A German group, Robotlab, has constructed this robotic arm that does calligraphy. (Thanks to Michael Lieberman for this tip.) In this display, it is "hand" writing the Luther Bible. Note the use of THE iconic German Bible for purposes of this demonstration.
One commenter notes the irony in choosing this text to render mechanically in imitation calligraphy when it was originally printed. Another irony is the choice of the scroll form for the convenience of the machine, instead of the codex sheets more easily handled by printing presses.
Advocates of the possibilities inherent in new electronic media (such as the folks at if:book) often decry the wide-spread tendency to use new technology anachronistically, rather than taking advantages of its possibilities. They would probably not be comforted by the observation that this tendency is very old. This robot reproduces calligraphy because, despite five-and-a-half centuries of printing, careful hand calligraphy retains connotations of prestige and expense. Thus famous documents, like the U.S. Declaration of Independence and Constitution, are displayed and reproduced in calligraphic form, which is how they are popularly remembered, despite the fact that the originals were printed broadsheets. It was the secondary, anachronistic hand-written form that was given iconic status.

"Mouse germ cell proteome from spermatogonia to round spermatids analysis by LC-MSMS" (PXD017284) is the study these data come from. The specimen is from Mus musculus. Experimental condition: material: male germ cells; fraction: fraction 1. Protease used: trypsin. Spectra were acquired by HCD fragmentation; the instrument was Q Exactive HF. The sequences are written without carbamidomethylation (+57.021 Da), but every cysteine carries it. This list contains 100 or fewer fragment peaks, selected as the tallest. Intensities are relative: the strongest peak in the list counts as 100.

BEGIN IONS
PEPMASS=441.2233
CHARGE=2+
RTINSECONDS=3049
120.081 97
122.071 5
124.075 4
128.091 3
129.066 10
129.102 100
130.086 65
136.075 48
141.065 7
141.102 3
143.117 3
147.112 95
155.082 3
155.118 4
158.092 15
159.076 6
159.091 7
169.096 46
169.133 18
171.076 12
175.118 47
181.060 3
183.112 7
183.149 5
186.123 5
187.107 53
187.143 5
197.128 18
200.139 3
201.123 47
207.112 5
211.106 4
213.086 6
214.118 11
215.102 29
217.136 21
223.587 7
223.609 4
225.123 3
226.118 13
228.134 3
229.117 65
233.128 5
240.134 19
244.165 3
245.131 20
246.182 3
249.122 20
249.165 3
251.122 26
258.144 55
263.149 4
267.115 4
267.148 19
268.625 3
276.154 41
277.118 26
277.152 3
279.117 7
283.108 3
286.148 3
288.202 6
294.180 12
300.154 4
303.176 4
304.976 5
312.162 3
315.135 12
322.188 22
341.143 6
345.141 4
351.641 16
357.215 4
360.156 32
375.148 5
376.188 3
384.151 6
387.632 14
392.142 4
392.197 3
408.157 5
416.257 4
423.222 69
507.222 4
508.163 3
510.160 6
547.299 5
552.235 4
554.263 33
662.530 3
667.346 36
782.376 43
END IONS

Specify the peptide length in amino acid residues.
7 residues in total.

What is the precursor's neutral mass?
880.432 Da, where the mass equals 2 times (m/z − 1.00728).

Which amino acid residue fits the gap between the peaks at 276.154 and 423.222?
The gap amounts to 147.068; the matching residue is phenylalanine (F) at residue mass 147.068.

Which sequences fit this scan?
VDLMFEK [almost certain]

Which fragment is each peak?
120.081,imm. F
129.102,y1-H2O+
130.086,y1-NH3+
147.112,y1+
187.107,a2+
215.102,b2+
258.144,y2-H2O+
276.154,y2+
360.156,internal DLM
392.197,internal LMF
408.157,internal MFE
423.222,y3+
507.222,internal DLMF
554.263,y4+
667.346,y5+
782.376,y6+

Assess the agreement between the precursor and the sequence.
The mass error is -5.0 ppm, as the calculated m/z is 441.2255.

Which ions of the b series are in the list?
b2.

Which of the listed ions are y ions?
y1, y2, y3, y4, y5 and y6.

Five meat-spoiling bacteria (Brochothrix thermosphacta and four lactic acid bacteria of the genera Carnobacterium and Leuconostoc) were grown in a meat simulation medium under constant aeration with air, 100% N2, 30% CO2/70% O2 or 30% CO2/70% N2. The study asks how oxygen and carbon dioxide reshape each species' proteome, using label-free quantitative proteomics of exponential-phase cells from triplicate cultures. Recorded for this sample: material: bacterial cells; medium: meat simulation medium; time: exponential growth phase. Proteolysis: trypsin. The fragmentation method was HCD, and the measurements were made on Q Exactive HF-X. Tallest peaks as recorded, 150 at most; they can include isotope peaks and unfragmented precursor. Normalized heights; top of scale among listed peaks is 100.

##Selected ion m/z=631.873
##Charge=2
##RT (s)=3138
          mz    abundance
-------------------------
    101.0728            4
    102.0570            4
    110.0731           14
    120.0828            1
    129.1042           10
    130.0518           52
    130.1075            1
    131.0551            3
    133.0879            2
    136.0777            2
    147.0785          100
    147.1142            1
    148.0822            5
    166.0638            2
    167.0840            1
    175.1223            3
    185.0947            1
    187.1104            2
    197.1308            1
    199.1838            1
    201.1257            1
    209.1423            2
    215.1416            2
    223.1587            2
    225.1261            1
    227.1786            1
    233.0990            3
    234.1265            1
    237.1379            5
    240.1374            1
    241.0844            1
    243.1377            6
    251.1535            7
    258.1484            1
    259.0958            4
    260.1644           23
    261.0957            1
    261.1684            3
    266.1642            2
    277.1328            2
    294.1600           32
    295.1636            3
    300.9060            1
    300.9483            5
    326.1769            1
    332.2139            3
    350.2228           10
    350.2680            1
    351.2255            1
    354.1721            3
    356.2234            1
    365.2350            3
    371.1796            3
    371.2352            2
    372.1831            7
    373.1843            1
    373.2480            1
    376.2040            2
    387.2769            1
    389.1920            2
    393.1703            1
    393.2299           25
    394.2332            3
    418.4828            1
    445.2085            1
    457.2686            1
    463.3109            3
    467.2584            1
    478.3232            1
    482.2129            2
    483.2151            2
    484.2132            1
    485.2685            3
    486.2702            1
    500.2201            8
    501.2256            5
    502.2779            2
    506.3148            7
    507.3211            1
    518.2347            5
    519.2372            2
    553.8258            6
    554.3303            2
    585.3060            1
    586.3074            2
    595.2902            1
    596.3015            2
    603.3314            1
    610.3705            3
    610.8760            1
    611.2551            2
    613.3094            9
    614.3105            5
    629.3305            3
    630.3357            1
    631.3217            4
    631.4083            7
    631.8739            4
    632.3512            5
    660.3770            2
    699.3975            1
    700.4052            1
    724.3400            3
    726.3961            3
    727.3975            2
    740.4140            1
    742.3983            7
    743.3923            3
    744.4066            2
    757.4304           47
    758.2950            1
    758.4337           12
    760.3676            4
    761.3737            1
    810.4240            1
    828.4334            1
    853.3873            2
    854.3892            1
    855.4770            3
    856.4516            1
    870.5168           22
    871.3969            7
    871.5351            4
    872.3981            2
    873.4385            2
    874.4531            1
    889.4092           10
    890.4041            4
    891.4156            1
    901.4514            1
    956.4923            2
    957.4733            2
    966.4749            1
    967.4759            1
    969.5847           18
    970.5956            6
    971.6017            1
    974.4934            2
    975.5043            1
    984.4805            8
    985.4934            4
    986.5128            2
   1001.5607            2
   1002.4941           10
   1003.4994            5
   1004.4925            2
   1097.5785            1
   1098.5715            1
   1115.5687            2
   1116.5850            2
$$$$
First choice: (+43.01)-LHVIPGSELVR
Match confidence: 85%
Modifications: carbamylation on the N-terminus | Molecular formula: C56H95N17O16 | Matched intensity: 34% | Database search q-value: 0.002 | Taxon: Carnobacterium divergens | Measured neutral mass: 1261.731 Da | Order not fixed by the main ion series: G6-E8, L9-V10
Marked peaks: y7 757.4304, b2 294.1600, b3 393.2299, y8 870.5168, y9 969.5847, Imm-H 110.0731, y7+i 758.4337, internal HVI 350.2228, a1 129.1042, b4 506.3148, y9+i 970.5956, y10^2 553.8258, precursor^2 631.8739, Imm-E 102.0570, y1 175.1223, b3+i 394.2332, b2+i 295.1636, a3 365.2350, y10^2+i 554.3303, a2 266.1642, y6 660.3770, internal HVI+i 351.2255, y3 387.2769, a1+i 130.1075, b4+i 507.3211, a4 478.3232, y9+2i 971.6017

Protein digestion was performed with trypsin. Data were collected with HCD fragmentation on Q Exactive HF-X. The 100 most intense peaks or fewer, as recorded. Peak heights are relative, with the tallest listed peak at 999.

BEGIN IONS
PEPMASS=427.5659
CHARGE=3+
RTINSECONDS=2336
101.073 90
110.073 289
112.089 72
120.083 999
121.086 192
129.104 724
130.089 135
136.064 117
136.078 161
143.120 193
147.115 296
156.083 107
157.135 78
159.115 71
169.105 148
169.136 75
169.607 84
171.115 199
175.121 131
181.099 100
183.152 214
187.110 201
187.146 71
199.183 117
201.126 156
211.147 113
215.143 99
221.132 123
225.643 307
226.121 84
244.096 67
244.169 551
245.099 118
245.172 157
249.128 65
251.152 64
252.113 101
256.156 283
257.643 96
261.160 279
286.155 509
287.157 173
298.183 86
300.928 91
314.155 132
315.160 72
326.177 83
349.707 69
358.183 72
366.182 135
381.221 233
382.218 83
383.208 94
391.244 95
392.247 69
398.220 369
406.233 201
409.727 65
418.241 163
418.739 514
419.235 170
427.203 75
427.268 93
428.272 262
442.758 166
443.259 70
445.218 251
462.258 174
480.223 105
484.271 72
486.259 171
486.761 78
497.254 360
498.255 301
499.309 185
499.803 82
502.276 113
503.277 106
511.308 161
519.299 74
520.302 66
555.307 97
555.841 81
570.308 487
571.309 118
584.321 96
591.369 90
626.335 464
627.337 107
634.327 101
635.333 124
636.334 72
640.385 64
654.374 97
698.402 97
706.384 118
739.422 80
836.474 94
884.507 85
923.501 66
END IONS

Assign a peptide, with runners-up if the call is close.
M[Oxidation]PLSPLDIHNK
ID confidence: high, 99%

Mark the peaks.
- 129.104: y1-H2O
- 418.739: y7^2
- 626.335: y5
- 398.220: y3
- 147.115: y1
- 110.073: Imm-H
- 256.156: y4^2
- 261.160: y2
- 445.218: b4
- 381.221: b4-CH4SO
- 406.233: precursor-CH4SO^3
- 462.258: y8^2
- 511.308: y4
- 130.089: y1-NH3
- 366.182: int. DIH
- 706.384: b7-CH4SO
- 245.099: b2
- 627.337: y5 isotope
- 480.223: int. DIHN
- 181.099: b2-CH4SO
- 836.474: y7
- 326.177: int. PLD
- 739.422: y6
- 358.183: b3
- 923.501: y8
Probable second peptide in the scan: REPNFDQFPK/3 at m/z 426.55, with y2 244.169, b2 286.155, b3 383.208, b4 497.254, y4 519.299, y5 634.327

Iconic books are texts revered as objects of power rather than just as words of instruction, information, or insight. In religious and secular rituals around the globe, people carry, show, wave, touch and kiss books and other texts, as well as read them. This blog chronicles such events and activities. (For more about iconic books, see the links to the Iconic Books Project at left.)